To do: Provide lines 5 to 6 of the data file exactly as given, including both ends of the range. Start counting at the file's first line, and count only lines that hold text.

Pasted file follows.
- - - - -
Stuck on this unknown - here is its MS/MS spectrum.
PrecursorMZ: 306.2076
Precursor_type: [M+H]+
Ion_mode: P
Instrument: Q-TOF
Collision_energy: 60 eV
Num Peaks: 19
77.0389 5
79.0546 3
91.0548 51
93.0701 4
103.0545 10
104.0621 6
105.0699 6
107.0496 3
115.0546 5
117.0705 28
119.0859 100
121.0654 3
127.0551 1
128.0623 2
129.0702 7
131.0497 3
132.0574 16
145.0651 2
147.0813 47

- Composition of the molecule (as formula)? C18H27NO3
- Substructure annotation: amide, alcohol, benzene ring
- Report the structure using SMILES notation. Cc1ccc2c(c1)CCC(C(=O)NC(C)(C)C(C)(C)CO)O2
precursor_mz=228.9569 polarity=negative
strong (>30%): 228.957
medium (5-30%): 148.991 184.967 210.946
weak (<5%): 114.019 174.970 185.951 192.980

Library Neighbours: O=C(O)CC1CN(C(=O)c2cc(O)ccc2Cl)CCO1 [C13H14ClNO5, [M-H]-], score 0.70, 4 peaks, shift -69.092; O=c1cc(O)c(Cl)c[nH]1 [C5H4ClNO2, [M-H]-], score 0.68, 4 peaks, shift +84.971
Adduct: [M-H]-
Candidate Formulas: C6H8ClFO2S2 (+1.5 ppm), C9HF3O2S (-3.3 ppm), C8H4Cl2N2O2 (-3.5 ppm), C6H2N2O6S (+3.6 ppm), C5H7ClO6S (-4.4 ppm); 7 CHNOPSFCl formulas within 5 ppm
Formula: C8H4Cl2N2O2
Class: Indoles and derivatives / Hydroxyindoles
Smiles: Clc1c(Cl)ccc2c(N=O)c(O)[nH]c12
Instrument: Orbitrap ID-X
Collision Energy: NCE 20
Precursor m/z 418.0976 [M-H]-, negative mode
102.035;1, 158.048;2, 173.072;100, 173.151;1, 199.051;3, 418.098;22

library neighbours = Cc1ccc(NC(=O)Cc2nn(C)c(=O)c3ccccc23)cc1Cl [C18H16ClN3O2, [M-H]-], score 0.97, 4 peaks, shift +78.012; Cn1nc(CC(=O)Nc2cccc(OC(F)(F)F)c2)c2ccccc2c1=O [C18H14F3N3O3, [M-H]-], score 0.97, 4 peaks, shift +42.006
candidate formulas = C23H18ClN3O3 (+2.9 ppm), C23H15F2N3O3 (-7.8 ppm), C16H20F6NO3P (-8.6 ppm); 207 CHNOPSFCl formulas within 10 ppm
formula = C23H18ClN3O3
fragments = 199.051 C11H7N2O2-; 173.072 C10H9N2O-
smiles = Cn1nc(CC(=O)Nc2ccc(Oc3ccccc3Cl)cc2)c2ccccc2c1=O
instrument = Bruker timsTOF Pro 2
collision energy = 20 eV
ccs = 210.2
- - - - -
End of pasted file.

Instrument: Q-TOF
Collision_energy: 60 eV